This week’s guest is two-time American record holder Keira D’Amato, fresh off a runner-up finish at the U.S. 25k championships in Grand Rapids, MI. Keira has personal bests of 1:07:55 for a half marathon and 2:19:12 for the marathon, breaking the 16-year-old American record in the marathon in January.
For those of you who don’t know, Keira has an incredible personal story, as a mom and realtor who walked away from the sport for nearly a decade before coming back to the sport in her mid-30s and running faster than ever before, going from racing local road races for fun to becoming one of Nike’s top pros.
We covered a lot of really interesting ground, including the hesitation to turn pro, the value of authenticity, and how much life has changed in the last few years. We also cleared up some funny rumors from the 25K champs and Keira explained why she’s not racing the 10,000m national championships at Pre. Of course, we also got into binge-watching, beer miles, and hot takes on donuts.
On choosing to race roads over the 10,000m championships:
“I try to keep an open mind to the track, and it takes me one 10k race a year to be like, ‘nope.’ The roads are way more fun, and with running, it’s always about having fun for me. As soon as I’m not having fun, I’m out.”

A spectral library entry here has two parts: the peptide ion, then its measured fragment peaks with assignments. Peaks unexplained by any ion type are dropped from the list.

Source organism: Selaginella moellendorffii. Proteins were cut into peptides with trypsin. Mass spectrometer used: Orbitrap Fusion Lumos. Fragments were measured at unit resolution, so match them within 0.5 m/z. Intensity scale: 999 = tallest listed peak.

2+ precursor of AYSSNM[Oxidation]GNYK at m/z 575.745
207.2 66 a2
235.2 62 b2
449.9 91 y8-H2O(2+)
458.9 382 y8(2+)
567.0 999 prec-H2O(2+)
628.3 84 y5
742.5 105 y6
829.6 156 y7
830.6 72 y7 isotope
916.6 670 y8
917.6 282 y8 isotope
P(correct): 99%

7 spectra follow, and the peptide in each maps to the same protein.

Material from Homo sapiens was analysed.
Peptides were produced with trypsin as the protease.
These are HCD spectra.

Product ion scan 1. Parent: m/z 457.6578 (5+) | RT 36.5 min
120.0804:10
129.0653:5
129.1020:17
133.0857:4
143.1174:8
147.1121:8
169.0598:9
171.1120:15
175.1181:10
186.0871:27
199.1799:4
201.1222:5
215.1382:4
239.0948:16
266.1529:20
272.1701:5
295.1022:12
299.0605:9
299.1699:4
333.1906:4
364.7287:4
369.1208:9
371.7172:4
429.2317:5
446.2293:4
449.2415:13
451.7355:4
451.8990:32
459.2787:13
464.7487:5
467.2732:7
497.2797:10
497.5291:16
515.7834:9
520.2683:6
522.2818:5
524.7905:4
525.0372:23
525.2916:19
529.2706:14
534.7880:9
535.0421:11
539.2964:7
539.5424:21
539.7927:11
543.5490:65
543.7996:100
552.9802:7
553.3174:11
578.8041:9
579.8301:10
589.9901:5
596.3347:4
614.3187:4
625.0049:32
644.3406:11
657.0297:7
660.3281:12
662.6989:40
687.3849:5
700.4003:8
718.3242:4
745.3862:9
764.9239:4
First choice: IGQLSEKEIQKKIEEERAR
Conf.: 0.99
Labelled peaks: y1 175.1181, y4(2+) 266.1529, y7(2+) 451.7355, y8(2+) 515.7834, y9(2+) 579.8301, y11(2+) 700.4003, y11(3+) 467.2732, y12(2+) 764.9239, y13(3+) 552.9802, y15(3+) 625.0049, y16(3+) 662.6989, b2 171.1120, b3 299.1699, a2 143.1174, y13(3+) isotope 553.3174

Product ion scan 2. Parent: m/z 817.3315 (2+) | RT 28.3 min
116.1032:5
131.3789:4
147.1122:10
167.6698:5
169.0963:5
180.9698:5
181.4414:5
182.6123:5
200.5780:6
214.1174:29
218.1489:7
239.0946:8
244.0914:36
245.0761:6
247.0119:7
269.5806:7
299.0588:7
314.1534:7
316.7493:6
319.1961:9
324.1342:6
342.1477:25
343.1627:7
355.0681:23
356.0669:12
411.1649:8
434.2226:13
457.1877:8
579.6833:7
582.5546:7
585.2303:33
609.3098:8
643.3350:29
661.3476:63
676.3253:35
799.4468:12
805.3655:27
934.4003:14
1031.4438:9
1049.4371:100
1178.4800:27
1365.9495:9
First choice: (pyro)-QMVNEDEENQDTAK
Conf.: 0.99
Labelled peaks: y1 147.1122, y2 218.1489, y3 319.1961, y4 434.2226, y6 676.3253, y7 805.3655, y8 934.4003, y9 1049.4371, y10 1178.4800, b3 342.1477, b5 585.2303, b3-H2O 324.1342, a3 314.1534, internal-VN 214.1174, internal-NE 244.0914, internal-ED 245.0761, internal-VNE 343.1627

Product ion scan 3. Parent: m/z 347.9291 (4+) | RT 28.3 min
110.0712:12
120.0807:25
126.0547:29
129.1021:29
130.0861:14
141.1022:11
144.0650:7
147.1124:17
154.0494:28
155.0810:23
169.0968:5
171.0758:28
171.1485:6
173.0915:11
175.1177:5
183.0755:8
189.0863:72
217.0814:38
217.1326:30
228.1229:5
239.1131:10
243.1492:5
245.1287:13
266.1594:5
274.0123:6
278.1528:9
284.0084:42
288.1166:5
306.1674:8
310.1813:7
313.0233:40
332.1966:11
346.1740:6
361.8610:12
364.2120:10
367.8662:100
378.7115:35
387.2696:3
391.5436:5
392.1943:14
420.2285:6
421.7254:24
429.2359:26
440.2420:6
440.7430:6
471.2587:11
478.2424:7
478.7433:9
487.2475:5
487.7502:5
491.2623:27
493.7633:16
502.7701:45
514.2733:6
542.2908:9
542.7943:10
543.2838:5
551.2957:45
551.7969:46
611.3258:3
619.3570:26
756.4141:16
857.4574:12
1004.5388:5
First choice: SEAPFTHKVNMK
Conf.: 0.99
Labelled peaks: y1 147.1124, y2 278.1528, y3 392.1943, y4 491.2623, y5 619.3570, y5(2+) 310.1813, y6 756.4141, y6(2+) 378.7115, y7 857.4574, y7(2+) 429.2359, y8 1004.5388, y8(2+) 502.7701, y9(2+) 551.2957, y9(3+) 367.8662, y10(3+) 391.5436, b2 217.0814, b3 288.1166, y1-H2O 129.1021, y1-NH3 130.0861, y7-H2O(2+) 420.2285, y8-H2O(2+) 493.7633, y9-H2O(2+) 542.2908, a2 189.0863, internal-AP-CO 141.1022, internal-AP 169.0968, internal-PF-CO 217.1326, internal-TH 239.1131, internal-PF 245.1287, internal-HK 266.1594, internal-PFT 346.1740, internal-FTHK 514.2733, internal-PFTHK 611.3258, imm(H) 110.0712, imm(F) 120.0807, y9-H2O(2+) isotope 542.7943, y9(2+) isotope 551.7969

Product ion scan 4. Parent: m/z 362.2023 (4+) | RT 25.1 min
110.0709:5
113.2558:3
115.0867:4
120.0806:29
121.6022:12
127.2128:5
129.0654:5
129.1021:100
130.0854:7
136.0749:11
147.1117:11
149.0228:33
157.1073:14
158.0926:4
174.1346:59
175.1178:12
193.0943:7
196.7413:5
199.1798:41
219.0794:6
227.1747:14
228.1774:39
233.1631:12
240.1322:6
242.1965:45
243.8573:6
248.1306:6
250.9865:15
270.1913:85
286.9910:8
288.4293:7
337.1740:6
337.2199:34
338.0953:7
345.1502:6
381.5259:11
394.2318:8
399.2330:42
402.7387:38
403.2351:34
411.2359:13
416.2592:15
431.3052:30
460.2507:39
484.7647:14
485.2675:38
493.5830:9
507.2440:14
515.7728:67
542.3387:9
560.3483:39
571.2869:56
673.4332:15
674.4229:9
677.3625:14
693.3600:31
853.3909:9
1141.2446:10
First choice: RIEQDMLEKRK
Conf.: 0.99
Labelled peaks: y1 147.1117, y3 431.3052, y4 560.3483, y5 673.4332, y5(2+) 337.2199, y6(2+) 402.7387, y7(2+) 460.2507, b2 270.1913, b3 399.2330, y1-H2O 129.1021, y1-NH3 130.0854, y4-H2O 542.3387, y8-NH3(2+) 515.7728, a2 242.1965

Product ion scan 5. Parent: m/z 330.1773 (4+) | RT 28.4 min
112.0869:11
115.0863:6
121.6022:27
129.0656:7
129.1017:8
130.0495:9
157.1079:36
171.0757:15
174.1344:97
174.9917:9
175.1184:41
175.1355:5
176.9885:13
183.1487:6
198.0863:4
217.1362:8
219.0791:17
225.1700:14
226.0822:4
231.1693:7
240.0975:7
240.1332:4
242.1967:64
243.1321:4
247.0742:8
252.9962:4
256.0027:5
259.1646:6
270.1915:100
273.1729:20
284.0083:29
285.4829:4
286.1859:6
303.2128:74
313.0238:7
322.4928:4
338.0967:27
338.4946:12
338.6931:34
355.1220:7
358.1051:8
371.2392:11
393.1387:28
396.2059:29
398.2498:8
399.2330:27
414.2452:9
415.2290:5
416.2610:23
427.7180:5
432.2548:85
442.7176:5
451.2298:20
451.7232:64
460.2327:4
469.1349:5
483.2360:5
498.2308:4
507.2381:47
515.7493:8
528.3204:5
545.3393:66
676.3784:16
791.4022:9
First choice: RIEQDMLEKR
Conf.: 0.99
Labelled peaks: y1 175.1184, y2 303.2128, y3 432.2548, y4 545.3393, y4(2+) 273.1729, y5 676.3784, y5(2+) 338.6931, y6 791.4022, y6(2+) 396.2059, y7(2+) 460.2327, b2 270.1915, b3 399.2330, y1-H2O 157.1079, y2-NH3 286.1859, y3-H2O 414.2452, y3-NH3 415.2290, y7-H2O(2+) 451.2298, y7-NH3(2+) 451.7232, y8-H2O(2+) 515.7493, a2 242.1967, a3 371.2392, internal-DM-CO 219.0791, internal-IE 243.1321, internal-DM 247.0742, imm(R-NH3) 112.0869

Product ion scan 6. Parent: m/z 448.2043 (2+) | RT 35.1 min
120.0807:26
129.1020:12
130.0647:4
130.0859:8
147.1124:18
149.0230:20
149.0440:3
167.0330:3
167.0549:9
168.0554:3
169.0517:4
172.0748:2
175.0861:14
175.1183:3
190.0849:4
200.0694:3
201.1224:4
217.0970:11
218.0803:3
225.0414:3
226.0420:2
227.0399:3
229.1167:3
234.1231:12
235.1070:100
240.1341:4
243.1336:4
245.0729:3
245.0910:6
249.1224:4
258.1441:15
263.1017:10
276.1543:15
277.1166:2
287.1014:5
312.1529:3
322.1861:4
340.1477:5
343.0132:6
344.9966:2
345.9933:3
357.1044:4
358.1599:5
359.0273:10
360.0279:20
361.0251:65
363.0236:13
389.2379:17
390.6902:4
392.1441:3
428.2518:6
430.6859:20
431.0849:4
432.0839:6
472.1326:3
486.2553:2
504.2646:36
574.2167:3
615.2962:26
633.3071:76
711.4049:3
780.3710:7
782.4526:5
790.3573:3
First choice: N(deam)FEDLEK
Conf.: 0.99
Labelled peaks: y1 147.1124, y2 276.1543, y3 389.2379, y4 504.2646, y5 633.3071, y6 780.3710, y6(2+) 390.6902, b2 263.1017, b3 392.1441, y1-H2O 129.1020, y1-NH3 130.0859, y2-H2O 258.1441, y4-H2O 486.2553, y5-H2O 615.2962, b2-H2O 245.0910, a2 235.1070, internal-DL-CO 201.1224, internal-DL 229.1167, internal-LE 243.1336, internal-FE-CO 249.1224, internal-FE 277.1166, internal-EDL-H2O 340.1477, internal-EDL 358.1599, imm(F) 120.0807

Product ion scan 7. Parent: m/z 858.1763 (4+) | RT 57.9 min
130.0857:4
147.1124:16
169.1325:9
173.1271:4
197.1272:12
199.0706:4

On why Keira has so many new fans:
“I think what resonates with people is that I quit. For 8-10 years, I was just a spectator. And then I thought ‘what if?’ What would happen, what could’ve happened, what could still happen? A lot of us have those ‘what ifs,’ and it means something to people seeing me go for it where that took me.”
On running for fun:
“I’m having fun with it, and I think people see that. Some people can do really well taking it really seriously, and other people like me are kind of anxious already, so when I lean into the fun aspect and do things that excite me, I can get the best out of myself.”
On reaching her athletic peak in her 30s:
“I’ve never believed the whole getting old stuff. Forty years ago, women weren’t allowed to do a full marathon, you know? We’ve made a lot of progress and we’re still making progress.”